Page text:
We discuss the results obtained for two subsequent numerical models that simulate the evolution of the European lithosphere from the late collision of the Variscan chain to the Jurassic opening of the Alpine Tethys. The first model accounts for the evolution of the crustal lithosphere after the Variscan subduction and collision (300 Ma) up to 220 Ma (Marotta et al., 2009). The second model accounts for the rifting of the continental lithosphere from 220 Ma up to reach the crustal breakup and the formation of the oceanic crust (Marotta et al., 2016). For both models, different initial geodynamic configurations have been tested and we compare the results with natural data of Permian-Triassic metamorphic rocks and Jurassic gabbros and peridotites, to evaluate which configuration best matches the observations. Natural data belong to different structural Alpine domains. Continental rocks are collected from Helvetic and Penninic domains (European paleomargin) and from Austroalpine and Southalpine domains (Adriatic paleomargin) and oceanic rocks are collected from Alpine and Apennine ophiolites. The comparison is made in terms of contemporaneous agreement to lithology, pressure and temperature values, and ages. The comparison between Permian-Triassic to Jurassic natural data from the Alps and the Northern Apennines and two subsequent numerical models simulating the evolution of the lithosphere from the late collision of the Variscan chain to the Jurassic opening of the Alpine Tethys suggests that: i) a forced extension of the lithosphere results in a thermal state that better agrees the Permian-Triassic high temperature event(s) than a solely late-orogenic collapse; ii) a rifting developed on a thermally perturbed lithosphere agrees with a hyperextended configuration of the Alpine Tethys rifting and with the duration of the extension up to the oceanization. These results suggest that the Alpine Tethys rifting and oceanization developed on a lithosphere characterized by a thermo-mechanical configuration consequent to a post-Variscan extension affecting the European realm during Permian and Triassic. Therefore, a long-lasting period of continuous active extension can be envisaged for the breaking of Pangea supercontinent, starting from the unrooting of the Variscan belts (300 Ma), followed by the Permian-Triassic thermal peak highlighted by HT-LP metamorphism and gabbros emplacement, and ending with the crustal breakup and the formation of the Alpine Tethys ocean (170-160 Ma). This process could be characterized by alternated period of active extension and stasis, as proposed for the Northern Atlantic rifting or as envisaged for the Ivrea-Verbano Zone based on three metamorphic ages.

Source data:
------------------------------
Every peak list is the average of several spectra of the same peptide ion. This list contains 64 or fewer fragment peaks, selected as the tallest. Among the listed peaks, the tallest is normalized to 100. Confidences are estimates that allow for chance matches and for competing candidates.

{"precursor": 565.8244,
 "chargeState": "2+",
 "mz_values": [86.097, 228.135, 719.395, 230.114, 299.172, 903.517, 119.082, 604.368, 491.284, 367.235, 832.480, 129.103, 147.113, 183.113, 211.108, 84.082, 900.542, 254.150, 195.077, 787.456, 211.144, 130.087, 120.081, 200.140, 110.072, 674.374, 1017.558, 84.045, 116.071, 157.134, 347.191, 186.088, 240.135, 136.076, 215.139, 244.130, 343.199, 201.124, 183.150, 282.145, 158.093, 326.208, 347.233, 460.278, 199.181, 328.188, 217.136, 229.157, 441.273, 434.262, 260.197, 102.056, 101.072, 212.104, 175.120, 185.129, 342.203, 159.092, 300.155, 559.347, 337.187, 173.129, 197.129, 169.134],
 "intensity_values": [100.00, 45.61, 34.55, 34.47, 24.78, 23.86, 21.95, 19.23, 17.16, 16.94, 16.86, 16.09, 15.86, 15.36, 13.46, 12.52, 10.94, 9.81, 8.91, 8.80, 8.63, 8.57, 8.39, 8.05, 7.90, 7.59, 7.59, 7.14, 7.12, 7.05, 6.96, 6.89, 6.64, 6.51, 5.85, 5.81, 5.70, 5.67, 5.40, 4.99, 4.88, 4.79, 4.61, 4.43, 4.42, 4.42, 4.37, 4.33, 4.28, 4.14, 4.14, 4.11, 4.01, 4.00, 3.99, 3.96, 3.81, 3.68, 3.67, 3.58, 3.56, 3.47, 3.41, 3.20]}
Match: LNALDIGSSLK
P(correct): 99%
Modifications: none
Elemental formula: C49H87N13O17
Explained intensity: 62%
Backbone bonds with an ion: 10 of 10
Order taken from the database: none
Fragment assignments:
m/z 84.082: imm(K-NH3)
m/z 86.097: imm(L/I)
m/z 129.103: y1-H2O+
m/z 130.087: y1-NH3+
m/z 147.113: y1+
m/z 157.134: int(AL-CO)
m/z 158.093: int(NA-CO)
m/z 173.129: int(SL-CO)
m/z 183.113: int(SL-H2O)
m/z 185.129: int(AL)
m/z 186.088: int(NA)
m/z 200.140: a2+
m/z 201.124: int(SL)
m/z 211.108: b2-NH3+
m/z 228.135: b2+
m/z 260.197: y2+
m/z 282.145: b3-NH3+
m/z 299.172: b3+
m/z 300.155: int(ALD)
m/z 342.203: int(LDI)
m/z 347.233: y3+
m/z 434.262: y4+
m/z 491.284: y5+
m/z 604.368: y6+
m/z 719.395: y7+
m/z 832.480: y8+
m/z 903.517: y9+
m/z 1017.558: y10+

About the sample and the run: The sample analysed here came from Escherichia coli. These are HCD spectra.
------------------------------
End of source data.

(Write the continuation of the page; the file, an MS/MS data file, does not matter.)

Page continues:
What drives Alpine Tethys opening: suggestions from numerical modelling / M. Roda, A. Regorda, A.M. Marotta, M.I. Spalla. ((Intervento presentato al 13. convegno Workshop on Alpine Geological Studies tenutosi a Zlatibor nel 2017.

What drives Alpine Tethys opening: suggestions from numerical modelling

M. Roda;A. Regorda;A.M. Marotta;M.I. Spalla
2017

Abstract